“I grew up reading the work of Black women activists and writers like Audre Lorde, Toni Morrison and Angela Davis amongst others who I came to profoundly respect and even idolize,” says De Oliveira. “I wanted to be able to contribute to something meaningful for my community which they could be proud of and which would uplift them, and I think that is very much what the BSN stands for.”

“In being a member of BSN I have been able to be a part of something that truly adds value to my life, and which has allowed me to actually contribute towards making observable changes (no matter how small) in other people’s lives,” she says.

Working on McGill’s Action Plan to Address Anti-Black Racism

Despite the pandemic, De Oliveira and her BSN colleagues have been very busy this past year. On top of public education campaigns and continued advocacy for and support of McGill’s black students, De Oliveira and her colleagues have been invited to share their knowledge and perspectives with policy makers, including Mélanie Joly, Minister of Economic Development and Official Languages.

“I am proud that despite today’s current climate and the stress which has been brought on by the pandemic, we have still stood strong and have been able to adapt in order to hold a number of events which celebrate the beauty of Black culture, including our role in collaborating with McGill African Students Society and the administration for Black History Month,” says De Oliveira. “I am really looking forward to completing the rest of the events and initiatives that we have for this year, including Black Grad, and Youth Day.”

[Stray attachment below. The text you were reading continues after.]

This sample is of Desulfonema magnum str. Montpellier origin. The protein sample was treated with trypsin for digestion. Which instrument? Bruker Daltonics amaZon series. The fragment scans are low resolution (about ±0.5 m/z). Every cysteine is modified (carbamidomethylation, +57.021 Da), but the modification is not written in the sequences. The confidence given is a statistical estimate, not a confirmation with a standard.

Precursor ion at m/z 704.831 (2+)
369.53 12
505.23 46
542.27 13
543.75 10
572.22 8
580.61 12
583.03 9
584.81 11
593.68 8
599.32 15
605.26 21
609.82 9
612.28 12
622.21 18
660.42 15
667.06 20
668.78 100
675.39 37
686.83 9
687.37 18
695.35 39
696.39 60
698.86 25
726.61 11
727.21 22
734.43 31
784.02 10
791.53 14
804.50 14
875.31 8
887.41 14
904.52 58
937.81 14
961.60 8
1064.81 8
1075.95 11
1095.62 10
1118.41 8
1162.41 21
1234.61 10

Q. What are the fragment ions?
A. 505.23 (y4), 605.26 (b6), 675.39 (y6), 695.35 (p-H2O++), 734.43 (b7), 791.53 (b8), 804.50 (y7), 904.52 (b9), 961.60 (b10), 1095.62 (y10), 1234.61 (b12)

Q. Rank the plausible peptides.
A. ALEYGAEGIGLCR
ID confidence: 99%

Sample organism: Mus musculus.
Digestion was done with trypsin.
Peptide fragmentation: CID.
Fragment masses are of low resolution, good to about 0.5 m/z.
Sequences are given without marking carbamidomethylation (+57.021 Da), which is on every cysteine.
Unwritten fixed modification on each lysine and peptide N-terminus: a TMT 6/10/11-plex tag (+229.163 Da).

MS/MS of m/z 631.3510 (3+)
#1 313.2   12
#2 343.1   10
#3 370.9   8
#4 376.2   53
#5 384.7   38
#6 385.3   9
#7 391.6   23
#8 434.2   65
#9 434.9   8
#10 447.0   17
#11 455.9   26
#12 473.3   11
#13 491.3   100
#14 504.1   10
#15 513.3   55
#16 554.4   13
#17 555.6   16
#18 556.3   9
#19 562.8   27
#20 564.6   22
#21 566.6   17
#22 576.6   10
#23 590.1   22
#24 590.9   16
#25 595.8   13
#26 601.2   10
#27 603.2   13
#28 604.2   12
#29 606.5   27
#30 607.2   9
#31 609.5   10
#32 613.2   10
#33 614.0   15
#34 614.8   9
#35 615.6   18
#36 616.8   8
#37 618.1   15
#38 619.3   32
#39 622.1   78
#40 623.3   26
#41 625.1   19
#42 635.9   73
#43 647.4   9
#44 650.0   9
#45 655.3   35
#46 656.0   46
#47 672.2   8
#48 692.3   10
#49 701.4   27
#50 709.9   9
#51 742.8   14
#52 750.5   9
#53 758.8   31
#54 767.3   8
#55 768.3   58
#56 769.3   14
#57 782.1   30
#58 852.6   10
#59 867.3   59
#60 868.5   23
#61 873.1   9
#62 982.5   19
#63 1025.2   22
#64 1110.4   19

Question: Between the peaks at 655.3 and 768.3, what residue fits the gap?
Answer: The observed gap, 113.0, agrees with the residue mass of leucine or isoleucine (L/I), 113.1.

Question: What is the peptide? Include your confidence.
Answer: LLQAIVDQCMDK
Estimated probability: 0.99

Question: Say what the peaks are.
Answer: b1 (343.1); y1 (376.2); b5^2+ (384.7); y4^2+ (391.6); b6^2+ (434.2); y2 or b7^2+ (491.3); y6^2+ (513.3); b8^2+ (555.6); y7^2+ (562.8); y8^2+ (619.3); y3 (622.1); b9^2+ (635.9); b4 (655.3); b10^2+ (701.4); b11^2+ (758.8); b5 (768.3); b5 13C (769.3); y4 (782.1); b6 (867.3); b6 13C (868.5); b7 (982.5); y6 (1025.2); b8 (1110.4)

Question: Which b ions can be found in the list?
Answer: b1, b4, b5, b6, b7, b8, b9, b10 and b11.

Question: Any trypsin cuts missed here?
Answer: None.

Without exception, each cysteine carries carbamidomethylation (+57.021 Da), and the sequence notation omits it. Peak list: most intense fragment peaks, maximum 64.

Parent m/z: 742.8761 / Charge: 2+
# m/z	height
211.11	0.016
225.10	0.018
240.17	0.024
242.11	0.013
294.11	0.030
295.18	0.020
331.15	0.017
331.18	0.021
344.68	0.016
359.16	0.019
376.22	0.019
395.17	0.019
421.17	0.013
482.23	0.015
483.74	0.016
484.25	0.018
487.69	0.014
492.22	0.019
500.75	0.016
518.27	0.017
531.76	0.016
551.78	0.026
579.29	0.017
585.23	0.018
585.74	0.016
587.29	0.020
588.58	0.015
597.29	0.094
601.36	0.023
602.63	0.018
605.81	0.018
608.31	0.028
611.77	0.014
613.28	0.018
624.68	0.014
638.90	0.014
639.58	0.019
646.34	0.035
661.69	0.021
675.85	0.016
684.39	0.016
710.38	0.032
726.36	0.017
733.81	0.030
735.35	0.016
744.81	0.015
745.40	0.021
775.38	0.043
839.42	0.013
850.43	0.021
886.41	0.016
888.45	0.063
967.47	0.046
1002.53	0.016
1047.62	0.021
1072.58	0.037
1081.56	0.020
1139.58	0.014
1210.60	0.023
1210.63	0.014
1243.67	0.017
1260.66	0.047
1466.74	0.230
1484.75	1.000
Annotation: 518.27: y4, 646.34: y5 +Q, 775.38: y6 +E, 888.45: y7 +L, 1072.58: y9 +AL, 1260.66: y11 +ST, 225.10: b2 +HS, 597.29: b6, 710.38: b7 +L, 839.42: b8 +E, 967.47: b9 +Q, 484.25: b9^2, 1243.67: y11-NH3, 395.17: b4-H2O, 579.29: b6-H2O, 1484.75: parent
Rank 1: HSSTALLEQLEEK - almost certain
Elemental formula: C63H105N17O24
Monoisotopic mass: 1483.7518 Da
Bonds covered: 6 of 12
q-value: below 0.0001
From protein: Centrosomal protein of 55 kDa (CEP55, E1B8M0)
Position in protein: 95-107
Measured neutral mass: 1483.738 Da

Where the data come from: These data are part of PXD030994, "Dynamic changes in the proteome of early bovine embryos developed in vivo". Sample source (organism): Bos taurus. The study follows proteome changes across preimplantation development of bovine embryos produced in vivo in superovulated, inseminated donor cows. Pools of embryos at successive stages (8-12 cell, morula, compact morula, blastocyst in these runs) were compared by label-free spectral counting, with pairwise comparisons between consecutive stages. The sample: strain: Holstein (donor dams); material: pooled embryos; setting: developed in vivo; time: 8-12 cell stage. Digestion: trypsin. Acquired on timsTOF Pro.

De Oliveira is particularly proud of BSN’s work last year helping create McGill’s Action Plan to Address Anti-Black Racism.

“I was quite heavily involved along with the rest of the BSN executive in consulting with the administration on the drafting of McGill’s Action Plan to Address Anti-Black Racism,” says De Oliveira. “Our role was to convey the needs of Black students to the administration and to suggest where the University needed to supply greater institutional support for those students. Right now, the BSN is still involved along with the rest of the Black community at McGill in giving feedback on the Action Plan as it gets implemented.”

“The greatest strength of the Action Plan in my opinion is that it is living and it is adjustable. I think it is extremely important that a plan of this nature is not set in stone but rather demands consistent feedback and appraisal from the Black community,” says De Oliveira.

The next hundred years

De Oliveira sees the Bicentennial as a critical moment for McGill. “Indeed, it is a time of celebration (this institution has come a long way), but also one of deep reflection. It is also a time to recognize and celebrate the contributions of all past and present members of this community, including those who are part of the Black community whose contributions to the University, especially in the past, have often gone unrecognized.”

“I hope that McGill continues to challenge itself and its history and becomes an institution that leads the changes we will come to see in society. I hope that we see the increased representation of Black and Indigenous folk on our campus, and the integration of knowledge from those communities within this institution,” she continues. “My hopes are that we uplift those communities, not just in the University, but in Montreal, Canada, and around the world. I am looking forward to seeing what the future holds for our school.”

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Article courtesy of The McGill Reporter

Article courtesy of The McGill Reporter